Briefly explain Monte-Carlo simulation with suitable example.
1 Answer

The Monte-Carlo technique is a special technique of simulation, which involves the selection of random observations within the simulation model. This technique is restricted for applications involving random numbers to solve deterministic and stochastic problems. The principle of this technique is replacement of actual statistical system by another system described by some assumed probability distribution, and then sampling from this theoretical population by means of random numbers.

Consider the following example:

If a circle of radius R is inscribed inside a square with side length 2R, then the area of the circle will be $πR^2$ and the area of the square will be $(2R)^2$. So the ratio of the area of the circle to the area of the square will be π/4.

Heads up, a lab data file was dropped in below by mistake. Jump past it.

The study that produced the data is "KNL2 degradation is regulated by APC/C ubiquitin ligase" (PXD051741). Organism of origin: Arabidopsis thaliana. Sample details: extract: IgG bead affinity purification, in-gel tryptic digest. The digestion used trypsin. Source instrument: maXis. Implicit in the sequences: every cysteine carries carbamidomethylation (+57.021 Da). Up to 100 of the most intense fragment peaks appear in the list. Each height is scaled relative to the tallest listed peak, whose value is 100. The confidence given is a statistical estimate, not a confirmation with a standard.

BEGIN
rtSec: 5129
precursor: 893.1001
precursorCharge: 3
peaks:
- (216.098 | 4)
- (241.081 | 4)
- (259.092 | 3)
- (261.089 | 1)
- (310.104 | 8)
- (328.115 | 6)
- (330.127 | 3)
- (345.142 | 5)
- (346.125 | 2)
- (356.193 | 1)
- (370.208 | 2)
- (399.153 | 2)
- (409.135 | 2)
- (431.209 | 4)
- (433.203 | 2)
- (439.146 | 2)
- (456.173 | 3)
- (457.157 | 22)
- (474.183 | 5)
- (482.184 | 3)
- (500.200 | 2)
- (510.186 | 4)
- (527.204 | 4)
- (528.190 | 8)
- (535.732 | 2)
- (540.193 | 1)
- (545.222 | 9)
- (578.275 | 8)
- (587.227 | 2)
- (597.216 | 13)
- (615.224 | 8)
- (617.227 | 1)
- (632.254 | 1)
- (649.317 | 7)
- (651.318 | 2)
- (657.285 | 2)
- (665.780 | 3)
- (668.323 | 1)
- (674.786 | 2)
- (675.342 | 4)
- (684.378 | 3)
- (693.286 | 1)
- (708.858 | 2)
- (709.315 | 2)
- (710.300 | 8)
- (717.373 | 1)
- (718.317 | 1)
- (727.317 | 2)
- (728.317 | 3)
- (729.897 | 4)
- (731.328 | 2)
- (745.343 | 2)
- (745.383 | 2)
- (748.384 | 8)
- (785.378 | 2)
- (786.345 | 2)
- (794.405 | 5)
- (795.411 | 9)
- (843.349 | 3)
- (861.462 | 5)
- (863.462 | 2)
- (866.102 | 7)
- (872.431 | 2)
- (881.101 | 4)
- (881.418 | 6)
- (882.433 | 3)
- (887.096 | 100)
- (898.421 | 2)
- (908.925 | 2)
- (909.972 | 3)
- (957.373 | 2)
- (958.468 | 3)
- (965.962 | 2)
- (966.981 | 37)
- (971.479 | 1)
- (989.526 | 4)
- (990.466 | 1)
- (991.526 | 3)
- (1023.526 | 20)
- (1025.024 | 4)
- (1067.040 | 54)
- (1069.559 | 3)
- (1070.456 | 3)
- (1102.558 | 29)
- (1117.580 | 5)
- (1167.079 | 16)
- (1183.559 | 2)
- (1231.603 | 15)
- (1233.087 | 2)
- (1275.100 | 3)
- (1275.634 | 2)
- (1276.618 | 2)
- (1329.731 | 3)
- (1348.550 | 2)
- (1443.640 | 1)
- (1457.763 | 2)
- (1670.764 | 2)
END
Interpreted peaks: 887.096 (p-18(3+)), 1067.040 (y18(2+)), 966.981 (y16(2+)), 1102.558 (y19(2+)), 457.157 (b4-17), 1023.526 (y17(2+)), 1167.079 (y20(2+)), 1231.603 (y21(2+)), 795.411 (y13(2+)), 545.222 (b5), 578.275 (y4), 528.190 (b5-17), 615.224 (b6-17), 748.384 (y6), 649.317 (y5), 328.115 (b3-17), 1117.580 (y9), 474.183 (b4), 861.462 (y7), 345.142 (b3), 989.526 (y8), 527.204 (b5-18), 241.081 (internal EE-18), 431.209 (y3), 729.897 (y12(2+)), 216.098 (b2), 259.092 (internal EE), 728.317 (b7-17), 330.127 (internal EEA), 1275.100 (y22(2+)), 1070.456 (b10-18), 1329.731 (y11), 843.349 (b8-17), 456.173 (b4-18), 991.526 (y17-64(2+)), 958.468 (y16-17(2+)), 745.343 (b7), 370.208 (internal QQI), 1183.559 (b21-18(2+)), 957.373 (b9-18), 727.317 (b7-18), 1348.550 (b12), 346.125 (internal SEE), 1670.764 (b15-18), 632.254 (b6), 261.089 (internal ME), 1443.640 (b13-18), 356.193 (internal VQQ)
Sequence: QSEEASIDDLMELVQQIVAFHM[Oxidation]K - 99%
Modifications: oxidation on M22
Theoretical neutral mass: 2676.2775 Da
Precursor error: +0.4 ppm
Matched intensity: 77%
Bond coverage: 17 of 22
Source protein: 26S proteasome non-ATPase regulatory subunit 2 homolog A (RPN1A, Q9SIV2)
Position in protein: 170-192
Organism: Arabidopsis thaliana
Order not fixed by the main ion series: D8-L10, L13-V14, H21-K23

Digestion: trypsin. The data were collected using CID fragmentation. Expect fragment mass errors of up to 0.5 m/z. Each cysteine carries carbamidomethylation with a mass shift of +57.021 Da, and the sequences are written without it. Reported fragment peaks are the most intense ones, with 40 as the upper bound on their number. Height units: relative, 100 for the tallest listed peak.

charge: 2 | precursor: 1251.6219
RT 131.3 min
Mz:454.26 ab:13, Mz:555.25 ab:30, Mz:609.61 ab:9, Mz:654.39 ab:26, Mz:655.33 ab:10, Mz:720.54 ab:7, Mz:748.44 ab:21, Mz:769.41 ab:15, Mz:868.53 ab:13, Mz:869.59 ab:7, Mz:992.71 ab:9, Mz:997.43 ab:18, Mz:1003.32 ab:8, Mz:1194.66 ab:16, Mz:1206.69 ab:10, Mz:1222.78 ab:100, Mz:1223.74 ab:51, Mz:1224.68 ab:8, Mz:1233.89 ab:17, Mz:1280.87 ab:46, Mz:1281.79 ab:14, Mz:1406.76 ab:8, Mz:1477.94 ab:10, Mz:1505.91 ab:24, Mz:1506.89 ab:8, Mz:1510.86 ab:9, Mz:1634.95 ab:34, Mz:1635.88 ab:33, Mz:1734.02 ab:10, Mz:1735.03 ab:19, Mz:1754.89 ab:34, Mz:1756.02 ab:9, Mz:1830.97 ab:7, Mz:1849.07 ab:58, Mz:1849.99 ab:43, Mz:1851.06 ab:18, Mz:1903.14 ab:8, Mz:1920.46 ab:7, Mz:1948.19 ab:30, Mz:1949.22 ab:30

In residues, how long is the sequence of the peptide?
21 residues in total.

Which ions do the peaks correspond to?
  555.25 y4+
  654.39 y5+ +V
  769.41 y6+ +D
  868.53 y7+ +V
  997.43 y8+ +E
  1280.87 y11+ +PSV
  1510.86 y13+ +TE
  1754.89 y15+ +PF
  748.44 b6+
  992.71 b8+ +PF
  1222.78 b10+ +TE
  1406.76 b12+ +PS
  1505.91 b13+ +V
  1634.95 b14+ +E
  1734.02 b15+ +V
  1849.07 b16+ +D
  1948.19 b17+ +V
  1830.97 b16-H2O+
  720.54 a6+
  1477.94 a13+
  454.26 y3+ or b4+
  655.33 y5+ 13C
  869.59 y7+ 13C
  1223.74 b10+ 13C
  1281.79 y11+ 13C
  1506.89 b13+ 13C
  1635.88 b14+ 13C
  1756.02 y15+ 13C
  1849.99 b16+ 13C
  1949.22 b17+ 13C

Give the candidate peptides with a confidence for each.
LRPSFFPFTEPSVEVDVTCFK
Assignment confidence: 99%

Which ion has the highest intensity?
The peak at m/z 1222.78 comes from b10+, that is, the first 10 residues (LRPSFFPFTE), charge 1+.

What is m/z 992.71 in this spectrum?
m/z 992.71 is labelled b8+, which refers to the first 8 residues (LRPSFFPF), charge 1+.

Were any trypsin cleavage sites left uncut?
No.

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It also means that if we pick a random point (x, y), where both x and y are between -1 &1, the probability of that this random point lies inside the unit circle is given as the proportion between the area of the unit circle and the square.

$$P (x^2 + y^2\lt 1) = \dfrac{A_{circle}}{A_{square}} = π4$$

So, if you pick N points at random inside the square, approximately Nπ/4 of those points should fall inside the circle.

M (no. of points inside the circle) = $\dfrac{Nπ}{4}$

So, supposing we pick ‘N’ random points, out of which ‘M’ of those fall inside the circle, we can then calculate π by:

$$π = \dfrac{4M}{N}$$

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